Geographic information systems (GIS) have become an integral part of our modern-day lives, from using them on our smartphones to check the news and weather, to utilizing them in various industries. GIS is a computer-based tool used to store, visualize, analyze and interpret geographic data. It combines layers of information about roads, topography, weather conditions, landmarks, businesses and more, which are displayed on maps.
The use of GIS extends far beyond our everyday lives, reaching various scientific applications. Epidemiologists use it to map the spread of disease, ecologists to understand wildlife movement, and climate scientists to comprehend changes in glaciers, sea levels and regional weather patterns. Social scientists also use GIS to study global conflict and immigration, while urban planners and engineers utilize it to determine the best places for new development and infrastructure.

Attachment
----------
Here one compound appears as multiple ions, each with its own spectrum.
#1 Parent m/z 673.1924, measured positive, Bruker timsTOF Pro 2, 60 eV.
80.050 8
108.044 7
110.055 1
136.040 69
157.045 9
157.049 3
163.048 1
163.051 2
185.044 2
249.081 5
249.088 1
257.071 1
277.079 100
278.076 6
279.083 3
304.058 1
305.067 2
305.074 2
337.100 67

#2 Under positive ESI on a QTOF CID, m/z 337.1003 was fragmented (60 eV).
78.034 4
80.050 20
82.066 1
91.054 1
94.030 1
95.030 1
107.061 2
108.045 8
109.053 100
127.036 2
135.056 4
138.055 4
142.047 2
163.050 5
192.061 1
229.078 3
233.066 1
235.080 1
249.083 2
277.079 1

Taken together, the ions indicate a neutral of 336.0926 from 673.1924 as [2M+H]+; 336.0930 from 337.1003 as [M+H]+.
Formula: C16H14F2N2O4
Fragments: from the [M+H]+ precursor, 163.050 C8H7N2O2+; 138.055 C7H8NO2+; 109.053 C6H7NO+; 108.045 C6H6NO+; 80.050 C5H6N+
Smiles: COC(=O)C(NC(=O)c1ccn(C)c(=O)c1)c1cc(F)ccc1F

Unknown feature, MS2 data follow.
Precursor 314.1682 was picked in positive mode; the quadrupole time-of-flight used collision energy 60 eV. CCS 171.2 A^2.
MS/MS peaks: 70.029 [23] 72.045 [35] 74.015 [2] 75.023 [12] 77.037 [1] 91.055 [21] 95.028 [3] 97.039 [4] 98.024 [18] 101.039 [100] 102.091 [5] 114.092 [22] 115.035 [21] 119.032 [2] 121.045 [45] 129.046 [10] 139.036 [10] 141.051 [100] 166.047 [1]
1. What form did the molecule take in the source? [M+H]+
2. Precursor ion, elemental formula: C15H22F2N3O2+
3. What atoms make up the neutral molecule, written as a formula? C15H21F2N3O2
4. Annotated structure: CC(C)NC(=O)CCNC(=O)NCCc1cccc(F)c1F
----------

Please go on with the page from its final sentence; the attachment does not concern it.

The U.S. National Science Foundation has played a pivotal role in the development and growth of GIS-related technology and science. In the past two years alone, the foundation has awarded about 180 grants totaling more than $83 million to support research related to GIS in fields such as geography, math